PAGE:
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Flight Attendants at Higher Risk for Many Types of Cancer

Researchers think it could be due to carcinogen exposure
By Evann Gastaldo,  Newser Staff
Posted Jun 27, 2018 6:00 PM CDT
   (Getty Images / Mutlu Kurtbas)

(Newser) – Unfortunate news for flight attendants: A new study finds that they suffer from higher rates of many types of cancer than the general population. The researchers compared data from more than 5,300 flight attendants who completed a health survey to about 2,700 non-flight-attendants with similar income and educational status, LiveScience reports. Among their most striking findings: Female flight attendants had rates of breast cancer about 50% higher than women who weren't flight attendants; they also had melanoma rates more than two times higher and non-melanoma skin cancer rates about four times higher. And male flight attendants had melanoma rates of almost 50% higher than the general population of males and non-melanoma skin cancer rates of about 10% higher. Air cabin crew members were also found to have higher rates of cancers of the cervix, thyroid, and uterus, as well as gastrointestinal system cancers including colon, stomach, esophageal, liver, and pancreatic cancers.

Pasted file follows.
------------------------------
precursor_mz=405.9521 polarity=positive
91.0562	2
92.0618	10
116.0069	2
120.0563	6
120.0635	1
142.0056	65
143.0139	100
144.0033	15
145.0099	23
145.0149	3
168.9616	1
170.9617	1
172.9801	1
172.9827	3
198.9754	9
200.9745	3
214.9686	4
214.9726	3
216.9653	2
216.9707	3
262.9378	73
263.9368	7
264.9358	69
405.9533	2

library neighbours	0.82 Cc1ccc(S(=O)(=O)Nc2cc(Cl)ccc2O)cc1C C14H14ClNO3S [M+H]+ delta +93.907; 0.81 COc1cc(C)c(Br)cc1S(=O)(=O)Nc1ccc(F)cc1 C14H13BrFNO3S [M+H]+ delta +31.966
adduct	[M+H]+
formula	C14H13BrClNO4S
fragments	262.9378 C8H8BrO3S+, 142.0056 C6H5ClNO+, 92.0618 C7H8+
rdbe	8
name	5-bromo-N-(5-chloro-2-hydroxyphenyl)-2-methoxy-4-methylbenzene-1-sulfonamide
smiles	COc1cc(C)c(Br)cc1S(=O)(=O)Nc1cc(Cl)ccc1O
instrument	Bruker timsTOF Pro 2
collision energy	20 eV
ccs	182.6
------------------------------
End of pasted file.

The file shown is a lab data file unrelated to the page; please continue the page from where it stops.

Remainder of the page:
This despite the fact that the flight attendant group had, as a whole, indications of healthy behaviors including low levels of smoking and obesity. The researchers point out several possible reasons for the increased cancer risk: Flight attendants are exposed to many known and potential carcinogens, including the US' highest on-the-job dose of cosmic ionizing radiation, which is known to cause breast cancer and skin cancer. As Time explains, cosmic radiation originates in space, but small amounts make it to earth and exposure is more likely at higher altitudes. Cabin crew members are also regularly exposed to UV radiation and chemical contaminants from engine leakages, flame retardants, and more. Their circadian rhythms can be disrupted by jet lag, and such disruptions have also been linked to an increased risk of cancer. Researchers say pilots and frequent flyers may be at similar risk for the same reasons. (Here are five things airline workers would tell you if they could.)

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